ask, "Where's Charles?"

      It surprised me to hear her call the professor by his given name so
      casually, but Hank just pointed back up the stairs. "Last I saw, he
      was working in his office. I'm sure he knows you're here by now,
      though."

      And as if on cue, the hall elevator dinged and the door slid aside.
      This was the public lift, not the hidden one going to the
      sub-basement. A grinning Xavier wheeled out, his arms extended, and
      Jean put down her presents to hurry over and embrace him warmly.
      "I'm so glad to have you back, my dear," he said. "I've missed you."

      And at that, I just saw green.

      I didn't have a name then to hang on the sudden, dark shift of my
      thoughts -- I wasn't good at naming feelings -- but I was the Elder
      Son watching the return of the favored Prodigal. And I was bitterly
      jealous.

      So no, I didn't fall in love with Jean Grey at first sight. Quite
      the opposite, actually. She was the interloper, the threat to my
      place in the household. What I didn't stop to consider was how I'd
      shifted so quickly from thinking of myself as a tolerated counterfeit
      to a child who had a place for which he could be challenged.

      Crossing my arms, I tried to affect a jaded disinterest. Of course,
      hiding anything from a telepath is just this side of ludicrous, but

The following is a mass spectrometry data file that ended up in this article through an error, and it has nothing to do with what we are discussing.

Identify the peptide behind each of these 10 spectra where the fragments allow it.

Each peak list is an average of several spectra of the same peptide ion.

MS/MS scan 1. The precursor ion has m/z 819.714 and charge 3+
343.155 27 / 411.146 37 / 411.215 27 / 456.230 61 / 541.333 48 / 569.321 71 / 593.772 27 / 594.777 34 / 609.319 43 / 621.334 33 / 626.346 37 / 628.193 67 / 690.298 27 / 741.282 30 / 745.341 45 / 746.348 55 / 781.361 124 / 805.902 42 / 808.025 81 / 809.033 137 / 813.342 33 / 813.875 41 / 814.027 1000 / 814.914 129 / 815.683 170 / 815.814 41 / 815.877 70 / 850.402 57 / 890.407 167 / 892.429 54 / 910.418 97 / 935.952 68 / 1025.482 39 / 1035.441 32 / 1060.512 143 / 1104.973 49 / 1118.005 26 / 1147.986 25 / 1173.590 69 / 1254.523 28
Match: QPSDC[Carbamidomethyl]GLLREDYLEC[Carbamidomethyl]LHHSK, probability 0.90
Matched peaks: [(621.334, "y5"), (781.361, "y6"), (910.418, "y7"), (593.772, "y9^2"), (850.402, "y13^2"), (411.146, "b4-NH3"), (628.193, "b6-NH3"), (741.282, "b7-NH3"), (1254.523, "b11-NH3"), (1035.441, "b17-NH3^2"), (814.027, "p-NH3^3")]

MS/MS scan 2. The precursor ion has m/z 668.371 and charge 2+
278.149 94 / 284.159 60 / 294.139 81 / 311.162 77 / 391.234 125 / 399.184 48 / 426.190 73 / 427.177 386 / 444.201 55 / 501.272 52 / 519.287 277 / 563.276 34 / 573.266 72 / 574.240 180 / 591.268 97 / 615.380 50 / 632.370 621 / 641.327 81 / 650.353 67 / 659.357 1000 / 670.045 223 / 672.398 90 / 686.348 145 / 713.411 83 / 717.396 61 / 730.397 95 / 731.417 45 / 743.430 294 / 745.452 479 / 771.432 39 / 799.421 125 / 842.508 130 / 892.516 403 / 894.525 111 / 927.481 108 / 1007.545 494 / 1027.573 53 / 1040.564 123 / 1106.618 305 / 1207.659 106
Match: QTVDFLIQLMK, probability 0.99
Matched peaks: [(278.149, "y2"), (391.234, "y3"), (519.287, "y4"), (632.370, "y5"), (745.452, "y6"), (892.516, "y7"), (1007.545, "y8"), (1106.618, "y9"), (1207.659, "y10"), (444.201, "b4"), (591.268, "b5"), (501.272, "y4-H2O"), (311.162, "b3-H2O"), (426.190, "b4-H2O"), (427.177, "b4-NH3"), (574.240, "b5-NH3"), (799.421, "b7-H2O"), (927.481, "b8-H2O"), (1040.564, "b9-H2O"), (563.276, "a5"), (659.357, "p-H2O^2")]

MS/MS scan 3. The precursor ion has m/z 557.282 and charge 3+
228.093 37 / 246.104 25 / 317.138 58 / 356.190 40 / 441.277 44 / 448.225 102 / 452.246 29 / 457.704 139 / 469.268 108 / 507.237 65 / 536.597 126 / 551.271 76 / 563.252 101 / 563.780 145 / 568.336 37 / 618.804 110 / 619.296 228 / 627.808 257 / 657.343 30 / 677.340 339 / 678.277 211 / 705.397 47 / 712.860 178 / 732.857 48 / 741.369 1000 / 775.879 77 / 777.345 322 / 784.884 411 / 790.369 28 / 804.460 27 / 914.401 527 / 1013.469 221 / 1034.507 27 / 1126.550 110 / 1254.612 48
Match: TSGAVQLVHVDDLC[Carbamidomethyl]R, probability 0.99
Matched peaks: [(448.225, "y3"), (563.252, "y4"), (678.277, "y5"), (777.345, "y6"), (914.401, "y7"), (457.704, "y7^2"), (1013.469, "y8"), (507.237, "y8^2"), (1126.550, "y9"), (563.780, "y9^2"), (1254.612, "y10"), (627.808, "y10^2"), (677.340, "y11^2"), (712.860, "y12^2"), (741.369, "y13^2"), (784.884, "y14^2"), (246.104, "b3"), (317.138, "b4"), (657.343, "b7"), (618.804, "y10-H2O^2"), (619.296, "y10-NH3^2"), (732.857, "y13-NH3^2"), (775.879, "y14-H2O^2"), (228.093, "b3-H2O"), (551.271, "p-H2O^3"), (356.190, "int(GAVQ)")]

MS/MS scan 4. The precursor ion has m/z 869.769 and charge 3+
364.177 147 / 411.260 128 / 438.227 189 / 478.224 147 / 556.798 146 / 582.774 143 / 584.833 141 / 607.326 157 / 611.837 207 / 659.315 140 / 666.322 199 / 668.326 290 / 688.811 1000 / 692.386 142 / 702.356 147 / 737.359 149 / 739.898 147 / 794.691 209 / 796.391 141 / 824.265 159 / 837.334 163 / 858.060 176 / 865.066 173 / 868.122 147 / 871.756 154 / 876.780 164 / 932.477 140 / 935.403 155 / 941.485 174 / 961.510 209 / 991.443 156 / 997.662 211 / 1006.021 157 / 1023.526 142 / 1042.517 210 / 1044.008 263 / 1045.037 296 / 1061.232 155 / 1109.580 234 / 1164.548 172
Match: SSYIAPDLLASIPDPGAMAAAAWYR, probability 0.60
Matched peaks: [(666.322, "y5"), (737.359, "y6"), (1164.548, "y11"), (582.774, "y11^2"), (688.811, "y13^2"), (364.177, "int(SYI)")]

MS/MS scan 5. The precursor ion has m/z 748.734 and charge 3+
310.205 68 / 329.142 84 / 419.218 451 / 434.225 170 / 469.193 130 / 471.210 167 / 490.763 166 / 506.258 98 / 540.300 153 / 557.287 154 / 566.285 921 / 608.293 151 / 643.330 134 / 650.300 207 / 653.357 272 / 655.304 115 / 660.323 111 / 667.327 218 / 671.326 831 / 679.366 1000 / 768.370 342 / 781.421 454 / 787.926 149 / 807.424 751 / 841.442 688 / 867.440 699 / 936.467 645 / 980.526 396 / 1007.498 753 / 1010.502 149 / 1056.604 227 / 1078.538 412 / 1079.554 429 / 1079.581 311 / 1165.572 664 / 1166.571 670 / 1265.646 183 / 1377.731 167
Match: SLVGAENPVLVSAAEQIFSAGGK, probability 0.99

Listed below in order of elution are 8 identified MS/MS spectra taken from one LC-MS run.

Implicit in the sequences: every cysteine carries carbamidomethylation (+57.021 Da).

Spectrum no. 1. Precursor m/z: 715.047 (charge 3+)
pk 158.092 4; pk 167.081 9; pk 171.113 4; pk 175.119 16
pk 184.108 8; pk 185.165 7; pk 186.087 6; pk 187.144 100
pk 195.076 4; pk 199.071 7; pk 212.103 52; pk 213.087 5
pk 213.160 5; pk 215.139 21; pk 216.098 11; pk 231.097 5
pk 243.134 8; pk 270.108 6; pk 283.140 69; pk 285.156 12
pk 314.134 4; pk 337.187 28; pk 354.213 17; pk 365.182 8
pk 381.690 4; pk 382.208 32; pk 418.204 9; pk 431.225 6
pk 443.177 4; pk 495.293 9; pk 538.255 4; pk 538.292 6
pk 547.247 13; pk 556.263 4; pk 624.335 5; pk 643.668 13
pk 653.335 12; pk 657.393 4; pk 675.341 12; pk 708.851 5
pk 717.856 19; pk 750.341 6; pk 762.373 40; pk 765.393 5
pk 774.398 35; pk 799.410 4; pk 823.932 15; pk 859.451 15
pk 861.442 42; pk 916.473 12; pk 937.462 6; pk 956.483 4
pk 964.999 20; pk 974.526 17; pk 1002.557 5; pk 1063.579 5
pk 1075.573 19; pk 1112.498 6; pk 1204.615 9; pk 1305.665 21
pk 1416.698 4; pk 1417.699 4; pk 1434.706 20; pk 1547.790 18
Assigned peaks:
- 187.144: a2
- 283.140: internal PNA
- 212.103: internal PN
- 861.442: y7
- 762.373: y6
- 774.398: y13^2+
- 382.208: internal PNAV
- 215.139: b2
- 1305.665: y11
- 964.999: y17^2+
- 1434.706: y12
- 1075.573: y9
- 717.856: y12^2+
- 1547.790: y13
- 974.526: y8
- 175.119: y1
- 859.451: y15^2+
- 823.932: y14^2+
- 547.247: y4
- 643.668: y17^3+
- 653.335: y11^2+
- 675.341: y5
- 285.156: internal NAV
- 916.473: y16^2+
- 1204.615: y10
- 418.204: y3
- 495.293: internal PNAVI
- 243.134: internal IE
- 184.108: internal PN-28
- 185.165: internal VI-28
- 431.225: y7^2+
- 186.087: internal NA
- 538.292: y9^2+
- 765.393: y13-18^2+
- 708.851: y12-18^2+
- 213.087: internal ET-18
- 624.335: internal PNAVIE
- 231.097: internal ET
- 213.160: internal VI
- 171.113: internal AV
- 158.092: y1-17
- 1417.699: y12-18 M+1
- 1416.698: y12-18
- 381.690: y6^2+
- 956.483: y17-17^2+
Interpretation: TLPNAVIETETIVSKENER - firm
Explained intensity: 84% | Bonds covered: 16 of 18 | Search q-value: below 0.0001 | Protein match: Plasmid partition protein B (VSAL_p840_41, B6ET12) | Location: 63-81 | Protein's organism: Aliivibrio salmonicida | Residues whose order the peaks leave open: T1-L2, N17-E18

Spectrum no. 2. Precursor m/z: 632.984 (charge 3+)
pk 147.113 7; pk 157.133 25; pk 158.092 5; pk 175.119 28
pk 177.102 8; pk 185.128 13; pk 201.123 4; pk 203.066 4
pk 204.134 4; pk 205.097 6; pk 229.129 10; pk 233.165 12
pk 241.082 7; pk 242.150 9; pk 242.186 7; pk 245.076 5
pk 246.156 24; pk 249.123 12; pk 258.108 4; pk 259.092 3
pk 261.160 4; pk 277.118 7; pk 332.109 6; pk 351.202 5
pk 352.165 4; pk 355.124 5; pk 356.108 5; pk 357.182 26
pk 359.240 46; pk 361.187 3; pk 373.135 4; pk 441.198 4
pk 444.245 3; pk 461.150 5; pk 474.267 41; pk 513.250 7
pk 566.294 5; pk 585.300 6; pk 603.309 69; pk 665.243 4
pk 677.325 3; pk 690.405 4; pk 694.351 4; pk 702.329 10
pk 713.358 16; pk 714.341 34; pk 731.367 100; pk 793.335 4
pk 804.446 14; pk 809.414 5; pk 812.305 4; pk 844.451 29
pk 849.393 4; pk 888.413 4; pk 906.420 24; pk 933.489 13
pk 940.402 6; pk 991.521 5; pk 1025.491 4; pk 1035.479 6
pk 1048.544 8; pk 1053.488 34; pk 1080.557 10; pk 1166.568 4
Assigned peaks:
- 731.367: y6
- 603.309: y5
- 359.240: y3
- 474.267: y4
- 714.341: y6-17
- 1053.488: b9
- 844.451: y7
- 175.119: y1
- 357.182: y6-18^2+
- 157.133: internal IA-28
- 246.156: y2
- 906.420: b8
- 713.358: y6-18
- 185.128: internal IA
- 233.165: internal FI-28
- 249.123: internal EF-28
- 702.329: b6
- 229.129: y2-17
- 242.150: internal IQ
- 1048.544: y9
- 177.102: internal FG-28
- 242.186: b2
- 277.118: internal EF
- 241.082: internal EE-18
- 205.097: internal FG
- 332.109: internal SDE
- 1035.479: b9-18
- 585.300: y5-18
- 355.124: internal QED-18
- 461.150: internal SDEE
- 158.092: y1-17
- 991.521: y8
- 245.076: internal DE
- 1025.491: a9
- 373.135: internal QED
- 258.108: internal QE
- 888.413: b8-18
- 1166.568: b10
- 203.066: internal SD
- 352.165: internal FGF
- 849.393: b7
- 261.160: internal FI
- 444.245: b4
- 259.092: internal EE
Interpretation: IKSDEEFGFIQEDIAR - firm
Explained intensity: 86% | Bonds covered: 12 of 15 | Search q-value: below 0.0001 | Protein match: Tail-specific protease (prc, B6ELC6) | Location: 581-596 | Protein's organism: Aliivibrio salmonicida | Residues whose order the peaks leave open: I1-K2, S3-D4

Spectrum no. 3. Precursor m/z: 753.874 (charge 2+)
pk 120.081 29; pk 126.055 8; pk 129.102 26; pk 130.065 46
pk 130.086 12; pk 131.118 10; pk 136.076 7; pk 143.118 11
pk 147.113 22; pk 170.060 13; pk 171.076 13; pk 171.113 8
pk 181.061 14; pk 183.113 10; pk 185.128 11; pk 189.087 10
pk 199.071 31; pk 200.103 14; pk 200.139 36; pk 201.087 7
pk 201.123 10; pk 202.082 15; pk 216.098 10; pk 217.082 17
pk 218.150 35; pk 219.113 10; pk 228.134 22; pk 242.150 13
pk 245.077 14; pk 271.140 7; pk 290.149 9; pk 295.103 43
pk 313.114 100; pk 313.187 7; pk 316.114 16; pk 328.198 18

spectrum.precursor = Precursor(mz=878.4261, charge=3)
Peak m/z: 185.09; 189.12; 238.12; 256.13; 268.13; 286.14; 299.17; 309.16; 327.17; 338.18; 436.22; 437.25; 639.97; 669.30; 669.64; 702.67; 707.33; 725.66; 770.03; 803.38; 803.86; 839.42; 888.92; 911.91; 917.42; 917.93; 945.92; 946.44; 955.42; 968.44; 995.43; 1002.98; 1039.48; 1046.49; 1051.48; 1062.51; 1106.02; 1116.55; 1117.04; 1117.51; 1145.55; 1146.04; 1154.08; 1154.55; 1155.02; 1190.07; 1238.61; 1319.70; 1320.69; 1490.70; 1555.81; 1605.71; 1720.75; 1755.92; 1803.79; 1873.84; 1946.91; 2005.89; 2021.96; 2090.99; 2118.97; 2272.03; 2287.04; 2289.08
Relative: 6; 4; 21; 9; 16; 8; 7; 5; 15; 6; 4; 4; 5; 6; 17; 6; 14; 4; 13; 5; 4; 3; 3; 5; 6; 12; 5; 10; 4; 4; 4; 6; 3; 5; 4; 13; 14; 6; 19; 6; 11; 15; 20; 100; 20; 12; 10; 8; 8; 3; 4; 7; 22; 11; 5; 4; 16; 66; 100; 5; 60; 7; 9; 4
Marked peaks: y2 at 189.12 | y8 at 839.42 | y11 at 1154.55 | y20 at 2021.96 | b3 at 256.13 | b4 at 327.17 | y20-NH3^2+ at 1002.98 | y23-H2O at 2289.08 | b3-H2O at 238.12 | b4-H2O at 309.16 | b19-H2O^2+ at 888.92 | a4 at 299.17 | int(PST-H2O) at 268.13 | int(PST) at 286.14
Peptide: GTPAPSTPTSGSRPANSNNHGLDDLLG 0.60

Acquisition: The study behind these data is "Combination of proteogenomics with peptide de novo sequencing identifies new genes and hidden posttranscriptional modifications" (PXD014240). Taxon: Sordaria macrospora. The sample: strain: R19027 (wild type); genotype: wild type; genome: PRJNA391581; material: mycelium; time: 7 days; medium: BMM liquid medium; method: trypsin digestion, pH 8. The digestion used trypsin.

at the time, I didn't realize Jean was as much a telepath as Xavier.

      She'd arrived more or less in time for supper, so the professor
      herded all of us from the foyer into the dining hall, and Warren and
      Hank warred over the right to pull out a chair for her at the long
      table. Arms crossed on the back of my own chair, I just watched.
      The little bitch, she had the rest of them eating right out of her
      hand.

      Smiling faintly at the other two, and eyeing me, she said, "That's
      really not necessary, boys." And she made a commanding gesture with
      one hand.

      My own chair jerked out from under me and slid around to her side of
      the table. "Holy *fuck*!" I yelled. "What the hell?"

      Jean sat down in it and rested her elbows on the table. "I just
      thought I'd save you the trouble." She grinned like an imp. At me.
      Then she winked. Inside my skull, she said, *The 'little bitch' can
      get her own chair. It's the �90s. And I'm not your rival, Scott.*

      Involuntarily, I laughed, though Hank and Warren had no idea what I
      found so funny. Bitch, yes. Minx, too. And not afraid to call me
      on my assumptions.

      "Jean," Xavier was saying, "is a telekinetic, as well as a telepath,
      like myself."

      "Not as strong, though," Jean added. "I can't read random thoughts
      unless they're . . . obvious."

      She hadn't released my gaze.

      We sat down to eat, and after the meal, Jean distributed her
      presents. Rather to my surprise, she had something for us all, even
      Warren and me. Mine was a puzzle, 5000 pieces showing an image of
      jumbled, multi-hued Ukranian Easter eggs. It wasn't expensive enough
      -- lightweight cardboard Hasbro -- to make me feel badly at having
      nothing for her in return, but it was far more specific than food or
      clothing, either of which might have cost more, yet been less
      thoughtful.